Selected Additional Resources


Paul J. Larkin Jr., “Accountability, Policies, and Tactics of Law Enforcement within the Department of the Interior and the U.S. Forest Service,” testimony before the Subcommittee on Oversight and Investigations, Committee on Natural Resources, U.S. House of Representatives, July 28, 2015.

Paul J. Larkin Jr., “The Injustice of Imposing Domestic Liability for a Violation of Foreign Law,” Heritage Foundation Legal Memorandum No. 94, June 12, 2013.

Paul J. Larkin Jr., “The Need for a Mistake of Law Defense as a Response to Overcriminalization,” Heritage Foundation Legal Memorandum No. 91, April 11, 2013.

Paul J. Larkin Jr., “Public Choice Theory and Overcriminalization,” Harvard Journal of Law & Public Policy, Vol. 36, No. 2 (2013).

Paul J. Larkin Jr., and John-Michael Seibler, “Time to Prune the Tree: The Need to Repeal Unnecessary Criminal Laws,” Heritage Foundation Legal Memorandum No. 173, February 25, 2016.

Paul J. Larkin Jr., and John-Michael Seibler, “Time to Prune the Tree, Part 2: The Need to Reassess the Federal Fraud Laws,” Heritage Foundation Legal Memorandum No. 185, October 19, 2016.

Paul J. Larkin Jr., David Rosenthal, and John-Michael Seibler, “Time to Prune the Tree, Part 3: The Need to Reassess the Federal False Statements Laws,” Heritage Foundation Legal Memorandum No. 196, December 15, 2016.

John G. Malcolm, “The Case for the Smarter Sentencing Act,” Heritage Foundation Commentary, July 28, 2014.

John G. Malcolm, “Criminal Justice Reform,” testimony before the Committee on Oversight and Government Reform, U.S. House of Representatives, July 15, 2015.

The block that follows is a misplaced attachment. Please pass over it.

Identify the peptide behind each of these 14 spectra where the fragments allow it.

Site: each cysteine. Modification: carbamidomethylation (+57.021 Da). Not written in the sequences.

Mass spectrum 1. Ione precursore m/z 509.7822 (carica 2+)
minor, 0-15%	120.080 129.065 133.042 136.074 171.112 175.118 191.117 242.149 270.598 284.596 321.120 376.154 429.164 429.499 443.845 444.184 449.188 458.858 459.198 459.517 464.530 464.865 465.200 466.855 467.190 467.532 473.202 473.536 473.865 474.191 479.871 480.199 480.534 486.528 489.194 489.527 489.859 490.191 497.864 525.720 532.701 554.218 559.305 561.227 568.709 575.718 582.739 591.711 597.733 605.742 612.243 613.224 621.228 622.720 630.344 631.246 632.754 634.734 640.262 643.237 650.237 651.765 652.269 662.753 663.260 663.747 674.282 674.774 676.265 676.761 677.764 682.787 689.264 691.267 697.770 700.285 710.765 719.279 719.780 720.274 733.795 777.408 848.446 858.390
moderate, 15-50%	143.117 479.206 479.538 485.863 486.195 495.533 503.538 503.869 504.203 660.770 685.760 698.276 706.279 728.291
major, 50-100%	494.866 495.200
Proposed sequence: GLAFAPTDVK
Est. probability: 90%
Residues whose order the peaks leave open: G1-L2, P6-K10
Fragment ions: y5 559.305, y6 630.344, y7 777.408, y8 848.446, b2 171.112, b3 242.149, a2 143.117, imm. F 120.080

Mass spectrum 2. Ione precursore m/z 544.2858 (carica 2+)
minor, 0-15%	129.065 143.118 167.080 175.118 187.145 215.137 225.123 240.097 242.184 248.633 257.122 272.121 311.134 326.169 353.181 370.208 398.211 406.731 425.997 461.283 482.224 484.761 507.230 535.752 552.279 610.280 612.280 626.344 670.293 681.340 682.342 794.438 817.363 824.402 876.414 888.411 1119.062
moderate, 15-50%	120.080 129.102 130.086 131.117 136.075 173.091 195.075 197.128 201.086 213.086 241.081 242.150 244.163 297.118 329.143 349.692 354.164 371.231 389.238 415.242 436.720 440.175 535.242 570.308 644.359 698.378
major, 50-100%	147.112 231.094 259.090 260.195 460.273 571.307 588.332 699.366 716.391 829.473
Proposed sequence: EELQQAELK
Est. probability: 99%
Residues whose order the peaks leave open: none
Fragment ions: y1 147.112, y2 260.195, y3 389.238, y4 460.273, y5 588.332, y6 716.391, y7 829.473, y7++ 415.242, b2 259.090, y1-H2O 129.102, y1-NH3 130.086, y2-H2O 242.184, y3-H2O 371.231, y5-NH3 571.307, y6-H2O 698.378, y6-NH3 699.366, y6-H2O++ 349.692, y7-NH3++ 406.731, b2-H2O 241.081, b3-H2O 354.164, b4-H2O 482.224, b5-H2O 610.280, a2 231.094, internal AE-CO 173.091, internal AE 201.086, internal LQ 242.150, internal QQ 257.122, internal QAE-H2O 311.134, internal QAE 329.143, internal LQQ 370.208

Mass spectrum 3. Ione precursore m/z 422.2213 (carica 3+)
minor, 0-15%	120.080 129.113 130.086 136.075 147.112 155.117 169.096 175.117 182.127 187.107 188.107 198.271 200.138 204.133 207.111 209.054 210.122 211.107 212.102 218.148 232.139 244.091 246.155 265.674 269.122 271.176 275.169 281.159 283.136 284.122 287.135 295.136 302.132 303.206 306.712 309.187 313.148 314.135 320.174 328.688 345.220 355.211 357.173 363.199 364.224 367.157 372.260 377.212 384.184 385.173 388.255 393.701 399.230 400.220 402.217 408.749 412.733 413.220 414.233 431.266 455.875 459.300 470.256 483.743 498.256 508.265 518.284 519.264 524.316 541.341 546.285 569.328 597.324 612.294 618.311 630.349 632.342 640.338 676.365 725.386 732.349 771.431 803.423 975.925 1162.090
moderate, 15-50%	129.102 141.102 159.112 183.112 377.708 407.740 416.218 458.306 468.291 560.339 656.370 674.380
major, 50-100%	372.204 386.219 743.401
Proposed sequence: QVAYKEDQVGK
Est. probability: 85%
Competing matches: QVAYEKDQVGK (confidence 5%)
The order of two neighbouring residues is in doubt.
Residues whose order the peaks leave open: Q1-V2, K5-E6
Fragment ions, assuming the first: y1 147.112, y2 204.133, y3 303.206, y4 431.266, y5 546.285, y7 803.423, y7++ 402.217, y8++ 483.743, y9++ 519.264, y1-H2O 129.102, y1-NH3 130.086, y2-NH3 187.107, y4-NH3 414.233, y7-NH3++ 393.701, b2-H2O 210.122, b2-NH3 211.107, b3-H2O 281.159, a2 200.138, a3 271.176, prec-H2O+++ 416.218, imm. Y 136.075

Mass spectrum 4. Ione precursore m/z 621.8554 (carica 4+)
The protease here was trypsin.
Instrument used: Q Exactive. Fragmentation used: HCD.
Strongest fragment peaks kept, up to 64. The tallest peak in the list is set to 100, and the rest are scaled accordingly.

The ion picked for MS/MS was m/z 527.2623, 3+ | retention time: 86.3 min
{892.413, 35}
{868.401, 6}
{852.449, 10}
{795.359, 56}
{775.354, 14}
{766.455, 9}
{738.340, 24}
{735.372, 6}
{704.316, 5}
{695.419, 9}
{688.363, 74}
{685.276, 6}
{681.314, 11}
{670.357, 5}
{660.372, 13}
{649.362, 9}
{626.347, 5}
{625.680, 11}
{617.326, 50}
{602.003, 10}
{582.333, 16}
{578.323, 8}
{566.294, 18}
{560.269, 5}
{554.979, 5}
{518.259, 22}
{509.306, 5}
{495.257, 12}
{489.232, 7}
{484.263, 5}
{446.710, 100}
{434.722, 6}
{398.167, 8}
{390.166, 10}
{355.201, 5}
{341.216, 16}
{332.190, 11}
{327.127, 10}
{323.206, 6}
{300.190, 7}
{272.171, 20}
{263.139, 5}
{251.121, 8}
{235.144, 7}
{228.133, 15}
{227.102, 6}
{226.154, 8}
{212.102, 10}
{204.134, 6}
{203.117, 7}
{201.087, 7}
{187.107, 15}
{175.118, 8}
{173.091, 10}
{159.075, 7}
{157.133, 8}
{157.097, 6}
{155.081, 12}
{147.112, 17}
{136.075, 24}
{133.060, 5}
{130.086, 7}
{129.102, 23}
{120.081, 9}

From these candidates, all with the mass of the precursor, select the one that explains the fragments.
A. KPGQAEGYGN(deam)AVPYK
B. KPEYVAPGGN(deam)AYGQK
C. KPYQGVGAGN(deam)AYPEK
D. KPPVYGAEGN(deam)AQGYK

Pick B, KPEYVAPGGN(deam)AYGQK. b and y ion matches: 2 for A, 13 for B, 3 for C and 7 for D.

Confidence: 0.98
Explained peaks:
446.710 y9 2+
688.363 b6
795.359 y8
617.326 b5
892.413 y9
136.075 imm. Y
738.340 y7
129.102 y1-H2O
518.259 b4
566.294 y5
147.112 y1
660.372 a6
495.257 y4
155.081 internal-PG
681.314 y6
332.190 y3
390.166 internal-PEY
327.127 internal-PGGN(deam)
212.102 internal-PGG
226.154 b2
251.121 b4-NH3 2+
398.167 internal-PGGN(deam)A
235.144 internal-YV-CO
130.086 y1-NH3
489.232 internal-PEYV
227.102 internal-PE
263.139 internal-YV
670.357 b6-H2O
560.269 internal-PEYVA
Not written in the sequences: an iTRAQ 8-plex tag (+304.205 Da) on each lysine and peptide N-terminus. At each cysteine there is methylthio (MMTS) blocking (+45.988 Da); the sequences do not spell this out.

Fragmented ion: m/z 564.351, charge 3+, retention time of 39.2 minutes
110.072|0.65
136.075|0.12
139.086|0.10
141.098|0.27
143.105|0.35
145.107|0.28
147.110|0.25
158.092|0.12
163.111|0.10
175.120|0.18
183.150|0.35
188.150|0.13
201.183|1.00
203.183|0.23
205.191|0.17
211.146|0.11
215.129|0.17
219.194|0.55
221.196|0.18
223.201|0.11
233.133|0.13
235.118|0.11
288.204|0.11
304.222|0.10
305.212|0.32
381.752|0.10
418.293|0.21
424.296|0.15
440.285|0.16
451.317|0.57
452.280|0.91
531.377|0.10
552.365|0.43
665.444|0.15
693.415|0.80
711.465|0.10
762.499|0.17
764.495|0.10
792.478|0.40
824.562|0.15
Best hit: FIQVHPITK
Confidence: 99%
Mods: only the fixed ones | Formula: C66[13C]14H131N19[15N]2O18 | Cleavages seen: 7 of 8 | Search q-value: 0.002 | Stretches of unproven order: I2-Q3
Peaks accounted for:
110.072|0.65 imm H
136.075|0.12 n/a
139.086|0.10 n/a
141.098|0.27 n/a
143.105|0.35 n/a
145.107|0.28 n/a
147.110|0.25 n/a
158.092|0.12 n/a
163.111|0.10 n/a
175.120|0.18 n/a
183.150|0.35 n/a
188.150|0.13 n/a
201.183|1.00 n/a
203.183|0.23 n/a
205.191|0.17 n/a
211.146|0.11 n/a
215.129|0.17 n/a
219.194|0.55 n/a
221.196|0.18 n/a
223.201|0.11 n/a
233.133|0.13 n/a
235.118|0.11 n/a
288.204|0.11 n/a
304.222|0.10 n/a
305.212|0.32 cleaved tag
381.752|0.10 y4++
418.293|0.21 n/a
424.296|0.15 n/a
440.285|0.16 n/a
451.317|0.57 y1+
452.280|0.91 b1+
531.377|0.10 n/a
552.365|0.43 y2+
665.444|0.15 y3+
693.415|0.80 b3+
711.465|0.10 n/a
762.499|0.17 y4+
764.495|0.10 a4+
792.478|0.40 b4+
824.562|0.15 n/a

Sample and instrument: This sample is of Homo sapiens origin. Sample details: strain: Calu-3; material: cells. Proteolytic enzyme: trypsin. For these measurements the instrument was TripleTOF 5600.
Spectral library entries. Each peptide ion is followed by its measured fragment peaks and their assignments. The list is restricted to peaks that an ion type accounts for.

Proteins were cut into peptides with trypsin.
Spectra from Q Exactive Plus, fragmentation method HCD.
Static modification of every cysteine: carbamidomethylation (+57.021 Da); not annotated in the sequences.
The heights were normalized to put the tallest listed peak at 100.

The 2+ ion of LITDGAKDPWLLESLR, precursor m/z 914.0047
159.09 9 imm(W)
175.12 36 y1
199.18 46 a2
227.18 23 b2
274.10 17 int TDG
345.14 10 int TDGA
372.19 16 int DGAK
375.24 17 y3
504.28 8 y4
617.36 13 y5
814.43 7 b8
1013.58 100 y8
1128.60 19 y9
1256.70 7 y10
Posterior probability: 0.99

John G. Malcolm, “Criminal Law and the Administrative State: The Problem with Criminal Regulations,” Heritage Foundation Legal Memorandum No. 130, August 6, 2014.

John G. Malcolm, “Defining the Problem and Scope of Overcriminalization and Overfederalization,” testimony before the Over-criminalization Task Force of the Committee on the Judiciary, U.S. House of Representatives, June 14, 2013.

John G. Malcolm, “The Pressing Need for Mens Rea Reform,” Heritage Foundation Legal Memorandum No. 160, September 1, 2015.

Edwin Meese III, “Principles for Revising the Criminal Code,” testimony before the Subcommittee on Crime, Terrorism and Homeland Security, Judiciary Committee, U.S. House of Representatives, December 13, 2011.

Michael B. Mukasey and Paul J. Larkin Jr., “The Perils of Overcriminalization,” Heritage Foundation Legal Memorandum No. 146, February 12, 2015.

Brian W. Walsh and Tiffany M. Joslyn, “Without Intent: How Congress Is Eroding the Criminal Intent Requirement in Federal Law,” The Heritage Foundation and the National Association of Criminal Defense Lawyers, April 2010.